Publication Date


Date of Final Oral Examination (Defense)


Type of Culminating Activity


Degree Title

Master of Arts in Criminal Justice


Criminal Justice

Major Advisor

Lisa Growette Bostaph, Ph.D.


Laura King, Ph.D.


Shaun Gann, Ph.D.


In the 2019 National Crime Victimization Survey, only 52.2% of domestic violence (DV) incidents were reported to the police (Morgan & Truman, 2020). With significantly low reporting rates, policing agencies may be asking themselves what they can do to encourage victims of DV to come forward and report their victimizations. Research on DV victims’ perceptions of police response suggests that, when police provide empathy-like responses to victims of DV, there are numerous benefits for the victim and the policing agency (Birdsey & Snowball, 2013; Johnson, 2007; Stephens & Sinden, 2000). Thus, empathy could be a central component to improving reporting rates of DV and victim relations with police. Unfortunately, however, there is little research assessing what increases an officer’s likelihood in displaying empathy.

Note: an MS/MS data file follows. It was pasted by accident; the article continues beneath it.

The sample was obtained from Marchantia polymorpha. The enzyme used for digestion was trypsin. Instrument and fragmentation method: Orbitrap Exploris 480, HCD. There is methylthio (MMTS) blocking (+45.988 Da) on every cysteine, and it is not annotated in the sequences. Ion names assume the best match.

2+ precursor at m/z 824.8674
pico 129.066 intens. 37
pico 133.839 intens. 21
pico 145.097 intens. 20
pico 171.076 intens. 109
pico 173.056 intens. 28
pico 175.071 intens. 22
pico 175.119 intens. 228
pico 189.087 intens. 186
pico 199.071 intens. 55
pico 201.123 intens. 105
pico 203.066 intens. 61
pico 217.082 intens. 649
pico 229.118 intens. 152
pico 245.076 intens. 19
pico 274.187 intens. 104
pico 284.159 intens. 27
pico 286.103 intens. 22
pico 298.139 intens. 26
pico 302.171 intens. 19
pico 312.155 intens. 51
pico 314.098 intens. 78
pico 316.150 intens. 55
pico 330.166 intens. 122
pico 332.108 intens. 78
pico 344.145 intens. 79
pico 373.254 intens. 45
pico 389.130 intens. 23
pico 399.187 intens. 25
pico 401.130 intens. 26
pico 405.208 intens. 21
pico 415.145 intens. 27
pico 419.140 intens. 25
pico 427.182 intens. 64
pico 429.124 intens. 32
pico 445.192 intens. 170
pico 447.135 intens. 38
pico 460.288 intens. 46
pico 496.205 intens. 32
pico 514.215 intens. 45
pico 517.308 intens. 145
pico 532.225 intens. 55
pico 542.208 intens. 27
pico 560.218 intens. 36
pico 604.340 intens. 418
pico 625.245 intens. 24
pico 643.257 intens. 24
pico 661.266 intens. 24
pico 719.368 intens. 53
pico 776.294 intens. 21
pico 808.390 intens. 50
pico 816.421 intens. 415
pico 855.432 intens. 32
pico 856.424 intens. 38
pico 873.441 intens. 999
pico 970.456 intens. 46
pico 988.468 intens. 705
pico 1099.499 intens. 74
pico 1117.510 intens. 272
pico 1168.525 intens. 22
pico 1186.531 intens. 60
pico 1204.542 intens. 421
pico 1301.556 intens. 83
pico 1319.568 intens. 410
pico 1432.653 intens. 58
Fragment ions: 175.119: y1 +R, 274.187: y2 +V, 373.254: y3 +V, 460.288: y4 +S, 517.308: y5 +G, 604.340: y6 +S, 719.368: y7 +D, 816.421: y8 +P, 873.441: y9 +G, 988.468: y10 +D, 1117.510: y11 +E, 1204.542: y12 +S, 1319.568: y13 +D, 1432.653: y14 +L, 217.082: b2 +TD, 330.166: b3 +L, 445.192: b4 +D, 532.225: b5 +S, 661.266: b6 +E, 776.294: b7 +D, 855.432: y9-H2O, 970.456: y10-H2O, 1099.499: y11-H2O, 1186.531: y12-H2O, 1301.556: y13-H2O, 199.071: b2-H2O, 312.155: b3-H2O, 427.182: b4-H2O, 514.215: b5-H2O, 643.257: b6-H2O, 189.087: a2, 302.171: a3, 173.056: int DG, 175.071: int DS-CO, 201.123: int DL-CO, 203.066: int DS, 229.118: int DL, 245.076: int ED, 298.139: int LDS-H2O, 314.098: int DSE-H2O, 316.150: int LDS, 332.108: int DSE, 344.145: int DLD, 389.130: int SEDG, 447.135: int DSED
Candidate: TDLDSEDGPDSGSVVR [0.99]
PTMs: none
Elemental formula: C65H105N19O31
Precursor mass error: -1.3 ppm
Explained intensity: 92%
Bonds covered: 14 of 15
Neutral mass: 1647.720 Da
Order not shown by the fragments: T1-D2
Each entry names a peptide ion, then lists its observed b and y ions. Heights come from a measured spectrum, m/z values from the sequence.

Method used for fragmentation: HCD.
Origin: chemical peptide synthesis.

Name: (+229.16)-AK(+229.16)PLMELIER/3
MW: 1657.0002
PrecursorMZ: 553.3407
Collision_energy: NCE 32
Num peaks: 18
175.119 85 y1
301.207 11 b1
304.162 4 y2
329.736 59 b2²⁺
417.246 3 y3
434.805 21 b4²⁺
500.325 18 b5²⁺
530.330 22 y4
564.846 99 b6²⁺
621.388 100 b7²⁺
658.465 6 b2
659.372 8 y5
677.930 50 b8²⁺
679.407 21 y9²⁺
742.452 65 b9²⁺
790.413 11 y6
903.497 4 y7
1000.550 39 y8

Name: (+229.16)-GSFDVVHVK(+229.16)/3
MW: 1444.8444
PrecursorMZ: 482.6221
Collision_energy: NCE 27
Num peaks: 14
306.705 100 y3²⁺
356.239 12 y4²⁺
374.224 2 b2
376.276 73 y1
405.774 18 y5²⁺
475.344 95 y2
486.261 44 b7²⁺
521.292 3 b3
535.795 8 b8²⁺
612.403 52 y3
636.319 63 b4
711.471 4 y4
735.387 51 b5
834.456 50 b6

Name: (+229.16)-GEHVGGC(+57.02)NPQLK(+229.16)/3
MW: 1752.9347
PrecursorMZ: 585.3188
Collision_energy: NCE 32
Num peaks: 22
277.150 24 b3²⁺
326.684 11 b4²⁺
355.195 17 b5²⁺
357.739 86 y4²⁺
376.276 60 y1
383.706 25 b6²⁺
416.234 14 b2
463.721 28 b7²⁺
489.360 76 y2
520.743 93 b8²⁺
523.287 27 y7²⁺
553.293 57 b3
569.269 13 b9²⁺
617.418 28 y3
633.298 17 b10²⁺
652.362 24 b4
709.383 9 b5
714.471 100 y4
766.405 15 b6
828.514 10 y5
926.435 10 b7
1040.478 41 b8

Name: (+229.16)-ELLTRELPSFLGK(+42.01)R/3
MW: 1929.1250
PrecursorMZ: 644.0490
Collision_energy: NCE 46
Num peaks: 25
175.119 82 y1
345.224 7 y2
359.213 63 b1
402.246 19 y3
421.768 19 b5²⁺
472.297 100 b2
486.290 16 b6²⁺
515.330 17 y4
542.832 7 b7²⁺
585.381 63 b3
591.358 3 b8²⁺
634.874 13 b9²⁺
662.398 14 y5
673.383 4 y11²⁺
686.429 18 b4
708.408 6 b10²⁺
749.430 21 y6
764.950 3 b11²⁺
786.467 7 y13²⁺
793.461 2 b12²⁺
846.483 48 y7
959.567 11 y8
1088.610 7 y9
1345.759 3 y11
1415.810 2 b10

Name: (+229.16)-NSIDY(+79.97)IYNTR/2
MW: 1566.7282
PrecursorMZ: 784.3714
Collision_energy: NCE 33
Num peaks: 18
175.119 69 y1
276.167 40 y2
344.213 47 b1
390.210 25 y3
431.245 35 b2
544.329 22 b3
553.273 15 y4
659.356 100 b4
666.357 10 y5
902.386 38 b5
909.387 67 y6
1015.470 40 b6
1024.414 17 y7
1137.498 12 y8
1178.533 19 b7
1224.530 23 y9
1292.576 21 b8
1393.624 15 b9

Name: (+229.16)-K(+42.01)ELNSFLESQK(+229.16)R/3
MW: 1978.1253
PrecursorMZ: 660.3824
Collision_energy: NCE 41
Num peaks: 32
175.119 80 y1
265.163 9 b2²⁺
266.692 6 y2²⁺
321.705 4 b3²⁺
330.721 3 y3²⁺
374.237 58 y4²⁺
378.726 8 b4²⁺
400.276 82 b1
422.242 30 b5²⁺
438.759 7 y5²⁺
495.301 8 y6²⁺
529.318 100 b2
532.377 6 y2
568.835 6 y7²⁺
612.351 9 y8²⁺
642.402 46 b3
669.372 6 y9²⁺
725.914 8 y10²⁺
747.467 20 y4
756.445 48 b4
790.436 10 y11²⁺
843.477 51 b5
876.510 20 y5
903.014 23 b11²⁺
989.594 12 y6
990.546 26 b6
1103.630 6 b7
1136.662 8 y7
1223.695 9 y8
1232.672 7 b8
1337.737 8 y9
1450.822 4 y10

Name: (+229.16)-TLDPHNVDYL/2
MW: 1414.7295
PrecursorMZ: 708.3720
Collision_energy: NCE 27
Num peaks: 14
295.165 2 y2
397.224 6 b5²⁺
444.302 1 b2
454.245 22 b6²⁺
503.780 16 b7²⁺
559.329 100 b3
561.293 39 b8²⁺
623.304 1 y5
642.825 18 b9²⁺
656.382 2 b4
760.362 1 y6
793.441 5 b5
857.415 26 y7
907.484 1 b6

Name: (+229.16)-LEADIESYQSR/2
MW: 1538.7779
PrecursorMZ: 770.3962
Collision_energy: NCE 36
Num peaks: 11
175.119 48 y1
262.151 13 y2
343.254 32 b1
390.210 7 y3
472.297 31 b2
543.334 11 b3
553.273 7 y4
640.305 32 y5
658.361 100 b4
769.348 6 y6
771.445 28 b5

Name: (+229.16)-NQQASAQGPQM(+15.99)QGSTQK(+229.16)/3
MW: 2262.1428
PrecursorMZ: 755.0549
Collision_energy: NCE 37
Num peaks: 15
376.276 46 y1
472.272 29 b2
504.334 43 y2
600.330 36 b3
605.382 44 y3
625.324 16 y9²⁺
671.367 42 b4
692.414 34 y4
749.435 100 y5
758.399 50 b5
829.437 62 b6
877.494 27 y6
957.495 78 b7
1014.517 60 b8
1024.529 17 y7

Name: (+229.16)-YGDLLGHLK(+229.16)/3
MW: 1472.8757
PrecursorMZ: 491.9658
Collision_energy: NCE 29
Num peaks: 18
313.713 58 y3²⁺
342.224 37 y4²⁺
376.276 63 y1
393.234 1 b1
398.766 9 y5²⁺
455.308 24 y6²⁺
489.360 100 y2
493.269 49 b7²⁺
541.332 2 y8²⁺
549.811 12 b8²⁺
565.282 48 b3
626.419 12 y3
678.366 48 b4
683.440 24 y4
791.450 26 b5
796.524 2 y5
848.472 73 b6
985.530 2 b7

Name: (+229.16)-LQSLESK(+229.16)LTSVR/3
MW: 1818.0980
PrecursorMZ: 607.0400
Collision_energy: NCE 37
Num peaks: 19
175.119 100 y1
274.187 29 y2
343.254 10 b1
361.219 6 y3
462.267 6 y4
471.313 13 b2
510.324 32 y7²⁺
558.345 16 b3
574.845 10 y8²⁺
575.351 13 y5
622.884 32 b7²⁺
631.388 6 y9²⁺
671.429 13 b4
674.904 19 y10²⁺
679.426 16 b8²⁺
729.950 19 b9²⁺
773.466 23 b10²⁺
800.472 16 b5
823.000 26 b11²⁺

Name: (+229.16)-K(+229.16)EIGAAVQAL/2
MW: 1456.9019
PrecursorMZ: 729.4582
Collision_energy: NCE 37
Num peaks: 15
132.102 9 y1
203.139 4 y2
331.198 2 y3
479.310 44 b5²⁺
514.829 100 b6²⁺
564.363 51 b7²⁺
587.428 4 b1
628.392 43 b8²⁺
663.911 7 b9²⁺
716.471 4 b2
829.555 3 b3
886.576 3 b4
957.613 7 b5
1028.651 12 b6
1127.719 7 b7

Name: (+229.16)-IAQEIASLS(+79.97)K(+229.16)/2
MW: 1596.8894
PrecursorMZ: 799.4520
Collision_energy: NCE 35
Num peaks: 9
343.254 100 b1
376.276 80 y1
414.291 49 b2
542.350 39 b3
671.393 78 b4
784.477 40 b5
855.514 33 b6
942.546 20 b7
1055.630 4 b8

Using Michael Lipsky’s (2010) theory on street-level bureaucracy, it was hypothesized that officers with fewer years of service would engage in more displays of empathy. Through a secondary data analysis of 200 DV police reports (Growette Bostaph et al., 2019), a total of 428 officers were identified and used as the unit of analysis in the present study. Upon calculating descriptive statistics and bivariate analyses, logistic regression models were used to determine predictors of police officer displays of empathy towards victims of DV. Contrary to the original hypothesis and Lipsky’s theory (2010), the results indicate that officers’ years of service increase their likelihood to display empathy towards victims of DV. This thesis concludes with a discussion of the major findings and their significance for policy and future research.